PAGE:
readers).  The driver for any trusted keyboard (which can be used to log
in) must indeed also be trusted, however it is possible for a user to
plug in their own keyboard in a port they control, and use their own
drivers for it.  Of course those keyboards can then not be used to
summon the login screen.  They can be used to fake it, though, and this
may be a serious security risk.  If this is considered too problematic,
the USB master driver could be instructed to handle all keyboards.
However, it would still be possible to create a special device which
looks like a keyboard, but doesn't say it is one.  However, then you're
hacking on hardware, and the OS can't successfully protect from that

(I currently only have a PS/2 keyboard driver, and that must be trusted
because it uses i/o.  This is a slight limitation of my system which I
don't consider a problem.)

> More broadly, the "drivers" for any secure input and output devices, and
> any channels used by those devices to communicate to the CPU, must be
> managed by 100% trusted drivers.

Yes.  On my kernal, any program which performs direct i/o must be part
of the TCB.  This statement adds a few programs to it, which is IMO

> A secure system cannot let those drivers be replaced and remain
> secure. This is a well-known issue. It's known as the "trusted path"
> problem.


> Unfortunately, this includes the window manager, and therefore the video
> subsystem...

No.  The window manager (on my system at least) receives key make/break
events from the keyboard driver.  Since the reserved key (pause/break)
is not generating such an event (but instead a priviledged event, which
goes to the user's session on a proper system), the window manager is
not in the trusted path.

The video driver is, though, because it presents the login screen
(indirectly).  On my system, it is also in the TCB because it performs
direct i/o.  Any other part which helps presenting the login screen is
also in the TCB.  It shouldn't be too much, though.  Only the video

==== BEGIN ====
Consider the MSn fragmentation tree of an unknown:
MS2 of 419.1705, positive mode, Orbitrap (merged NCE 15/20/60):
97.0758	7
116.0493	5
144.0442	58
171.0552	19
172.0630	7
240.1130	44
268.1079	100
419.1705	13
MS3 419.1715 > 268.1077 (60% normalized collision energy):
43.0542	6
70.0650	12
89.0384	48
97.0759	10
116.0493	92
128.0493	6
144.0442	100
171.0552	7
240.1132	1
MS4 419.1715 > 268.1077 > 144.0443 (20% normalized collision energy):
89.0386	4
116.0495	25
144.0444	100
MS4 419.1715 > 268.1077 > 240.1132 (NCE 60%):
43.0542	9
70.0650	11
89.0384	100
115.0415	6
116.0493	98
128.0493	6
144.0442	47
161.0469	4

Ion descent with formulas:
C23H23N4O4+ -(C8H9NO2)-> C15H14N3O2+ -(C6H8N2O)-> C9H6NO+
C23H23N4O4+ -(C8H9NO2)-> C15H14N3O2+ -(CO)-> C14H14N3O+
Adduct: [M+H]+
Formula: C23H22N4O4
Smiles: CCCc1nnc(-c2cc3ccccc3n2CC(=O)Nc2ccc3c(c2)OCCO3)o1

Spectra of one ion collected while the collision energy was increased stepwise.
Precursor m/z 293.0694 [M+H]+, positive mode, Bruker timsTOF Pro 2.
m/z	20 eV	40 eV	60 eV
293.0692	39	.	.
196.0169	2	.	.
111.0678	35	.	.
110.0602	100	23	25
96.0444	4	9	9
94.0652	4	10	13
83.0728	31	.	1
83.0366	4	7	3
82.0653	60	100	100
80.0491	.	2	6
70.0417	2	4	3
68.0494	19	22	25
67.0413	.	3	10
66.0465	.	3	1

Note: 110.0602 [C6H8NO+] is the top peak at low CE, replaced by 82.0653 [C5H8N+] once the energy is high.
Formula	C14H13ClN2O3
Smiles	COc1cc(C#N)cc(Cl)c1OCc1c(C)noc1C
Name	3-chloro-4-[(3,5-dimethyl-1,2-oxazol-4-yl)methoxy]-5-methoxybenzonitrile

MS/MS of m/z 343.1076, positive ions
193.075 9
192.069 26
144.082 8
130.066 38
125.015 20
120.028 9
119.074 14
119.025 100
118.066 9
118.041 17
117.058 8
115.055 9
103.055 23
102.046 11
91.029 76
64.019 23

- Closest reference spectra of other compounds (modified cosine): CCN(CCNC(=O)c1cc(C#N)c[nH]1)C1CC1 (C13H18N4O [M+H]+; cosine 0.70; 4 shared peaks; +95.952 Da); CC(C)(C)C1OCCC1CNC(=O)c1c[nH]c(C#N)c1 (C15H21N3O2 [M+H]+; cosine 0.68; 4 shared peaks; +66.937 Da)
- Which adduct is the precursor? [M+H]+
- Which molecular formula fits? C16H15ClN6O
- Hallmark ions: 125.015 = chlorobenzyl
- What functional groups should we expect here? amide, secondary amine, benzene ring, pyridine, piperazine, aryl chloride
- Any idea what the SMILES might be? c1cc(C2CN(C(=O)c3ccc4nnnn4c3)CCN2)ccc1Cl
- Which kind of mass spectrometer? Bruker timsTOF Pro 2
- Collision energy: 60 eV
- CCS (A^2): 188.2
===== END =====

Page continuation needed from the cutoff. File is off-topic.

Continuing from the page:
driver itself can be pretty large, I think, but that is going to be TCB

> > I need to be able to make a new user account, with all or part of
> > the rights that my own user account has.
> This is interesting. I already thought about some kind of nested users,
> but only as a way to overcome UNIX limitations -- allowing a user to run
> programs with subidentities with minimal authority.

On a capability-based system, you don't need a new user for that. :-)

> I never thought about the possibility of a user creating another "true"
> user account for someone else. But it sounds useful, and natural in a
> properly designed system :-)

Yes, but care should be taken when it is used: since they are my
resources, I always have the right to inspect them.  This means that my
sub-users must fully trust me for anything they do on that machine.  In
particular, my session is part of their TCB.

This is acceptable in many cases, but not for "normal" users: it
shouldn't be used as a replacement for proper system administration. :-)

> > But if any user can make new user's accounts, then the session manager
> > really becomes simply a user itself, which has done this several
> > times. It allows its users to receive the break commands, but it gets
> > the shift-break commands itself, and goes to the user selection menu
> > when it does.  In this menu are only the "top-level" users, but that's
> > fine: after selecting which user you want, that user's session
> > provides you the login screen in the way it prefers.  If that is
> > "enter your password or select which sub-user you want to log in as",
> > my friend can also log in. :-)
> Another advantage of the user-provided login screen :-)
> (BTW, do you remember who originally came up with this idea? I think it
> was Marcus who mentioned it in passing and immediately discarded it
> again; and you and me who dwelt on it... But I'm not sure anymore.)

I'm not sure who mentioned it first, I actually thought it was you.  But
I do remember that convincing Marcus was slightly more work than I had